What is it?
Manner Mode, for all intents and purposes, is the Japanese equivalent of silent mode. In Tokyo, before movies, on trains, or before standardized tests, you will head public announcements reminding patrons to keep their phone on “manner mode,” as to not bother other patrons.
Turning your phone on silent mode is as simple as pressing and holding a couple keys (for my phone, I hold down the center button for three seconds). In this silent mode / manner mode, your phone vibrates, rather than rings. It’s pretty simple.
However, I love the term manner mode over silent mode, because manner mode emphasizes the importance of using manners in a public setting. Manner mode is a very Japanese concept – something I have come to expect from Japan.
Why I love it:
Nothing is more obnoxious than being trapped in an enclosed spaced and being forced to listen to someone’s one-sided conversation. I hate it when I’m waiting for the plane, and there is that one woman yakking away on her cell phone for the next hour. Or when I’m on the bus. Or when I’m on the train.
This doesn’t happen in Japan, because Japan has “Manner Mode” for their cell phones.
My teacher was telling an interesting story today; he’s an American that has been teaching in Japan for nearly 15 years. In 2001, he took a year-long sabbatical in America. Before he left, cell phones were starting to become popular in Japan. On the train, people had their phones chatting with friends, making business calls, and texting anyone else lucky enough to have one of these neat cell phones. It was annoying. When he came back in late 2002, everything had changed.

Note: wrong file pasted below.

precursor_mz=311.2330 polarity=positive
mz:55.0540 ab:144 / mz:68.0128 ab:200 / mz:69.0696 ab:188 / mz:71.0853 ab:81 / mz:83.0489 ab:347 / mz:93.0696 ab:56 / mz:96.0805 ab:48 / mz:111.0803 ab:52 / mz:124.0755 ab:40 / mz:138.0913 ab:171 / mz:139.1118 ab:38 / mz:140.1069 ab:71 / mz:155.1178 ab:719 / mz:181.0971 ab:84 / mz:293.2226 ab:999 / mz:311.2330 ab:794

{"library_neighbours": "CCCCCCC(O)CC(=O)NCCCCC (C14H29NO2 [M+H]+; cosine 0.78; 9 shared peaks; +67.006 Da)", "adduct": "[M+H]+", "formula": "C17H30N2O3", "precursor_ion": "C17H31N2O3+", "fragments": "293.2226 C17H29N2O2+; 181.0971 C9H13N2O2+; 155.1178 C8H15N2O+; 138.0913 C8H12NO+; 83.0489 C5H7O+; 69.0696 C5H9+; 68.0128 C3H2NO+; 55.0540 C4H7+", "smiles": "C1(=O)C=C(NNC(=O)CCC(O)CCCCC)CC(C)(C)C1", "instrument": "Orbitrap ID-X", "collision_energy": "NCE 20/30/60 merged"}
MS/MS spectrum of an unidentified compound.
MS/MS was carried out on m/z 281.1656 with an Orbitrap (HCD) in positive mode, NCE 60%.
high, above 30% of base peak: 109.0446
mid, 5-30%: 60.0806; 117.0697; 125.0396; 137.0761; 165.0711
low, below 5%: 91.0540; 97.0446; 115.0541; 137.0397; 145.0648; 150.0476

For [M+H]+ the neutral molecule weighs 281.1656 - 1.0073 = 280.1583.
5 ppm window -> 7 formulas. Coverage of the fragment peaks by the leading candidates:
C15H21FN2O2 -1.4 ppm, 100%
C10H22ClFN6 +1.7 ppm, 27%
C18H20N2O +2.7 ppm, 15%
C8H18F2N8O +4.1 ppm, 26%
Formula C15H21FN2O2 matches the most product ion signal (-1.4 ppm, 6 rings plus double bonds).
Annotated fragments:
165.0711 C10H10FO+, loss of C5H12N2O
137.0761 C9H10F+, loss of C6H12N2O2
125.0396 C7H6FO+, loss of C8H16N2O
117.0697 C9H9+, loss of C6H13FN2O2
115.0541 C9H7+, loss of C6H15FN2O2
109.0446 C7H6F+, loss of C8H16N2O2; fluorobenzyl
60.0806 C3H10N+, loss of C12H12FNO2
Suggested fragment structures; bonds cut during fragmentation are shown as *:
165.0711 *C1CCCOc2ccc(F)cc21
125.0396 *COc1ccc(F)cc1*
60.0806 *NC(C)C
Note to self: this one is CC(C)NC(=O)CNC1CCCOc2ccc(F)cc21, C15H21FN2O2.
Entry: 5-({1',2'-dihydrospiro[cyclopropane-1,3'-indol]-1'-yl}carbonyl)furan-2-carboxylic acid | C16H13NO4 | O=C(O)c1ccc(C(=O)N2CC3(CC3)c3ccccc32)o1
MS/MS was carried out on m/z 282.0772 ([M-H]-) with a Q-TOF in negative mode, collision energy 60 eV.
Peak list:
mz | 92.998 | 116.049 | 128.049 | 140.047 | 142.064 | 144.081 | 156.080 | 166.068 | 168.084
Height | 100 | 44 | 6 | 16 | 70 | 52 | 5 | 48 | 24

Suddenly, there were signs plastered across the train saying “Turn your phone on manner mode” and “refrain from talking on the phone.” At every stop, the train intercom ran through identical announcements, reminding passengers to keep their phone on silent.
Now, in 2013, the trains are silent. Everyone keeps their phone on manner mode. I think manner mode is a terrific function – it solves one of the great annoyances of commuting life. In the ten months I’ve been in Tokyo, I’ve only heard the chirp from a cell phone four times. Twice were mine; I forgot to put my phone on manner mode – and only realized my mistake when someone sent me a text message. You are also supposed to completely turn your phone off (or at least don’t use it) near the priority seats on trains in Japan – since people with pacemakers will sit there.
Priority seats look like this:
I think other countries should adopt the “manner mode” idea; it sounds much better than “silent mode,” while simultaneously emphasizing the importance of manners in a public setting.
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